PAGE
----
‘Legal Aid’ by Frank O’Connor

Legal Aid by Frank O’Connor, 1951

The magic trick:

Focusing on what is a petty fight between ordinary families to highlight the absurdities of Irish society at large

In eight swift pages, O’Connor crushes mid-century Irish society, its religion, law and petty obsession with class and reputation. And it’s funny, too!

It’s a pretty simple concept. Focus on the lives and actions of the most ordinary people in Ireland. But do so in a way that takes their problems and mistakes incredibly seriously. Write about their lives like they are the most important people in the world. Make the stakes out to be monumental.

The effect is twofold: one, it’s respectful. Just because they are not kings or queens does not mean we shouldn’t care about them, obviously. The stakes are not important on a global scale, but they mean the world to the people involved. This is just authorial kindness. But the second effect is one that is less generous and more critical. By writing about their petty concerns – particularly the obsession with reputation – you turn a judgmental eye on their society.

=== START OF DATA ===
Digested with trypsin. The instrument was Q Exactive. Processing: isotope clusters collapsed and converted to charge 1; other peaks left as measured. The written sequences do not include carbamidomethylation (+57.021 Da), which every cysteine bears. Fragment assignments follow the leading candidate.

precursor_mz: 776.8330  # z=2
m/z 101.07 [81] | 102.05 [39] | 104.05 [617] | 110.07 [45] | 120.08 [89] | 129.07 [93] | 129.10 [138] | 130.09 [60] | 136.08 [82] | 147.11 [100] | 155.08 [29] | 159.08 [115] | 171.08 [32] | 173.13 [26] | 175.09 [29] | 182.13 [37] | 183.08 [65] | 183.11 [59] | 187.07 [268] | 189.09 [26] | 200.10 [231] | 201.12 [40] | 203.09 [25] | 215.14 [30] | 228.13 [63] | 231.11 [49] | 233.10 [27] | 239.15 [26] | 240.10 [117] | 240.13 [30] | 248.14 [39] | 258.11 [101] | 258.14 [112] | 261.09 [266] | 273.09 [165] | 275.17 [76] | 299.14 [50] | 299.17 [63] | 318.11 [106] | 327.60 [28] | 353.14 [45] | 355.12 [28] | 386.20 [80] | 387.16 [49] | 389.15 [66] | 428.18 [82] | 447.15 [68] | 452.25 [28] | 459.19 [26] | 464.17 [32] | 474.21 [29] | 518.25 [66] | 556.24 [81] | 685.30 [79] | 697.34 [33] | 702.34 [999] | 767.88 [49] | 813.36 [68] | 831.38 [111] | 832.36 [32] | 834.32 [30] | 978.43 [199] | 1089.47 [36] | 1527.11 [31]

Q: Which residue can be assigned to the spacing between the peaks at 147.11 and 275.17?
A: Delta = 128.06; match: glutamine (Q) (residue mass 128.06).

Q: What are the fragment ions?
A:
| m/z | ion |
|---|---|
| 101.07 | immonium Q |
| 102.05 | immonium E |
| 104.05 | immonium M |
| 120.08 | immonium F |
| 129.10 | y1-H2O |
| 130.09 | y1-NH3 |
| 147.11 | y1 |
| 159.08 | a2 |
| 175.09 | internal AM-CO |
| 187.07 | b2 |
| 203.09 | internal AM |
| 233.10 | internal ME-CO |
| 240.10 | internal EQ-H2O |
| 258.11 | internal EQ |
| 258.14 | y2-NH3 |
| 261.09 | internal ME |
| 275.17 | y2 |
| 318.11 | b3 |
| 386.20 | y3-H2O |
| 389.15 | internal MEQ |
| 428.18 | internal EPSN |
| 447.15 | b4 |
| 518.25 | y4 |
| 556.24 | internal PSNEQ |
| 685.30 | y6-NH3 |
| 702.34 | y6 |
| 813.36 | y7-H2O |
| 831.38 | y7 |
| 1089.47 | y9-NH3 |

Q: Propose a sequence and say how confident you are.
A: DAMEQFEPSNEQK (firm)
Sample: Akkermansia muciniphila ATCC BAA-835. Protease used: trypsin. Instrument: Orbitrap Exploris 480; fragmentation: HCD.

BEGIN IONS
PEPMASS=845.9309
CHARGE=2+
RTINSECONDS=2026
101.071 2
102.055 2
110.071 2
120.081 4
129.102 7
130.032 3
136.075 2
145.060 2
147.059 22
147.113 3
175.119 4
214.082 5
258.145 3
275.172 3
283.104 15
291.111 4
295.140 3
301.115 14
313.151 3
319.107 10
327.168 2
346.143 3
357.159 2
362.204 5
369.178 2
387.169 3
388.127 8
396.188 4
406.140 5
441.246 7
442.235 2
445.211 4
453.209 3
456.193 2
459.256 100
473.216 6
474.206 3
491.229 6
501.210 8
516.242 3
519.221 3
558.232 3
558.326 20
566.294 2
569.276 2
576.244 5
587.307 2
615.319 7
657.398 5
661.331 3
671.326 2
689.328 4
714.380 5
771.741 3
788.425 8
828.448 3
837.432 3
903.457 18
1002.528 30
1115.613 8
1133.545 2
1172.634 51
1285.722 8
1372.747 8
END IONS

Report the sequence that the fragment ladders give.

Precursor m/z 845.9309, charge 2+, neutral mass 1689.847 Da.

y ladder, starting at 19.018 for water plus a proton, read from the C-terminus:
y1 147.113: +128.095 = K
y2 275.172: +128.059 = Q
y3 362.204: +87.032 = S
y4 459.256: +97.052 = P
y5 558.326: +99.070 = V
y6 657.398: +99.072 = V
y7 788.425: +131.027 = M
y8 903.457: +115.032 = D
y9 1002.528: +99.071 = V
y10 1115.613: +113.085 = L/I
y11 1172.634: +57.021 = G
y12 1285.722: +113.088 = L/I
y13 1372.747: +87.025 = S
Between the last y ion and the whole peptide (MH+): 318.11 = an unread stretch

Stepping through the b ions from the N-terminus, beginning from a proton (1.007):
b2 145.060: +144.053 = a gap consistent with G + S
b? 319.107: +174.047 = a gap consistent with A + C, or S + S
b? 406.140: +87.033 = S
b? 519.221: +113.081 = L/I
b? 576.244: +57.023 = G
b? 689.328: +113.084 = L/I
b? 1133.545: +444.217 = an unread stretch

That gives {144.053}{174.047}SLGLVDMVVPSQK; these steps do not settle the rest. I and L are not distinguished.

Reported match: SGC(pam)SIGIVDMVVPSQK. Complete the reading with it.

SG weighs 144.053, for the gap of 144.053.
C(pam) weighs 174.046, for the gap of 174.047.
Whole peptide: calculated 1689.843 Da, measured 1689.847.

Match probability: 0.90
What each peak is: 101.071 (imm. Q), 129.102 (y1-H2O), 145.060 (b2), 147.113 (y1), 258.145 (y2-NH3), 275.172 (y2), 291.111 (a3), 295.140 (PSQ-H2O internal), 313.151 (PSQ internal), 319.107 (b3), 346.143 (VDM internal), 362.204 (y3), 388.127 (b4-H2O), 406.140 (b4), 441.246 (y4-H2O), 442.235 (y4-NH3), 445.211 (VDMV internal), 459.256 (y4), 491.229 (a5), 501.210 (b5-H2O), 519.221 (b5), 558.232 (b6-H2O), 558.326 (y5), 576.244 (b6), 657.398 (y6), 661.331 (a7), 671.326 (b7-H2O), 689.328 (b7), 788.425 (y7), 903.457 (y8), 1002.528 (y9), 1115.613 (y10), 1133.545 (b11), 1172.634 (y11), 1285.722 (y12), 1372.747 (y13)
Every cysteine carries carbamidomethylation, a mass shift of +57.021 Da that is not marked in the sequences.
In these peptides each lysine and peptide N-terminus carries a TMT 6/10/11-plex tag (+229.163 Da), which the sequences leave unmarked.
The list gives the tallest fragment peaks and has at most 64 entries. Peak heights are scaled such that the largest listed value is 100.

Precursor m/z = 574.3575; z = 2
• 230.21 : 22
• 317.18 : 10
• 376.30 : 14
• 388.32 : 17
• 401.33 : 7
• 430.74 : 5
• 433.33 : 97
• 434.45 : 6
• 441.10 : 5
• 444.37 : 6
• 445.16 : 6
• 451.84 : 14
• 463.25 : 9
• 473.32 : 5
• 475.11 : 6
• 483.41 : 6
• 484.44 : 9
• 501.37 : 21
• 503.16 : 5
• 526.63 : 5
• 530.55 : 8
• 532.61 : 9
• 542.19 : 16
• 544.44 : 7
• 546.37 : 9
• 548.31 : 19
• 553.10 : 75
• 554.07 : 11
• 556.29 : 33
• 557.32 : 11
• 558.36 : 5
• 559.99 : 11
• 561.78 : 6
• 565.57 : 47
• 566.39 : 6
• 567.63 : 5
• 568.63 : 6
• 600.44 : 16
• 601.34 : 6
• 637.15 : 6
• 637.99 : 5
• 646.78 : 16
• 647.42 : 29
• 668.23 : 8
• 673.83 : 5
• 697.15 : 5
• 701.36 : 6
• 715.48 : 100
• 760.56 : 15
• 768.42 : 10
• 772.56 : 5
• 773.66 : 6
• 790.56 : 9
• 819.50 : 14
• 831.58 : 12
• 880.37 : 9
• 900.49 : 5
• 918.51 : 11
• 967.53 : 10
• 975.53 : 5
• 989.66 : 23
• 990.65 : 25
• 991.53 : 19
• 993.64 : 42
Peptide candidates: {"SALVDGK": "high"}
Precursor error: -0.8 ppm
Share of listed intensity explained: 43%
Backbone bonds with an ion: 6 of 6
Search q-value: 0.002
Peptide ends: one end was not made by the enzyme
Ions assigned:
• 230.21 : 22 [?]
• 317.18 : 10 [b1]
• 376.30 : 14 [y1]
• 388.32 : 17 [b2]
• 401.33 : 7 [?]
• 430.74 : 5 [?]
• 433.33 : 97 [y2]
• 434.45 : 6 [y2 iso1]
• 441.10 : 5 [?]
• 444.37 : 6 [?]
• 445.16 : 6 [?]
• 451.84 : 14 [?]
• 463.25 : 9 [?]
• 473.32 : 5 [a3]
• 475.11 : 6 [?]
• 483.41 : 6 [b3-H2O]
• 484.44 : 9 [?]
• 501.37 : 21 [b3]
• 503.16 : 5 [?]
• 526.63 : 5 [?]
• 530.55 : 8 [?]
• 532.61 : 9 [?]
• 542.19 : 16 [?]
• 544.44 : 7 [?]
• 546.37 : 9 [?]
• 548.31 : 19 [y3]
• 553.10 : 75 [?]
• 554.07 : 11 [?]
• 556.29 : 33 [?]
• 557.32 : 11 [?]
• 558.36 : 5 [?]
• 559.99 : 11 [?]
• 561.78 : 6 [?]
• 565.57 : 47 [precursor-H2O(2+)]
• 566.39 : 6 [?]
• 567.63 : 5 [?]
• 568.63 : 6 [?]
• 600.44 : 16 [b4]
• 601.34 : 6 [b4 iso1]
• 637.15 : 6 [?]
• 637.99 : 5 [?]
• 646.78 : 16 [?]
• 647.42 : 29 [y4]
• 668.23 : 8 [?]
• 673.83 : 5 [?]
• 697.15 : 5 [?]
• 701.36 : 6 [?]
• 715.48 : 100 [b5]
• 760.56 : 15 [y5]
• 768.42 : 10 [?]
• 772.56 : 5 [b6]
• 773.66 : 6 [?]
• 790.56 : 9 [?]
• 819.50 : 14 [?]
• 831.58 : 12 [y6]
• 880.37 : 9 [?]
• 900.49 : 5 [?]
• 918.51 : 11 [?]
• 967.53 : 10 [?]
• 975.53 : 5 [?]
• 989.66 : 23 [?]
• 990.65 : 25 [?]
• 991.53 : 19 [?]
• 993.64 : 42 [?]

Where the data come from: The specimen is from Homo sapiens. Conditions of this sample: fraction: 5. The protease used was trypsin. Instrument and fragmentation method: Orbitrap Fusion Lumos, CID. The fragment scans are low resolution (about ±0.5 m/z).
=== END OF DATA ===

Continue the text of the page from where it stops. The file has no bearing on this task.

The life of a laborer’s daughter and a farmer’s son was never going to be easy. But, boy, they make it a lot harder on themselves than need be. And that’s quite a trick on O’Connor’s part. 

The selection:

“Merciful God Almighty!” moaned Cooper, turning his eyes to the ceiling. “As if any responsible Irish court would put that price on a girl’s virtue. Still, it might be as well. I’ll see what I can do.”

He moved ponderously across the court and with two big arms outstretched like wings shepherded out the Flynns.

“Two hundred and fifty pounds?” gasped Ned, going white. “Where in God’s name would I get that money?”

“My dear Mr. Flynn,” Cooper said with coarse amiability, “that’s only half the yearly allowance his Lordship makes the young lady that obliges him, and she’s not a patch on that girl in court. After a lifetime of experience I can assure you that for two years’ fornification with a fine girl like that you won’t pay a penny less than five hundred.”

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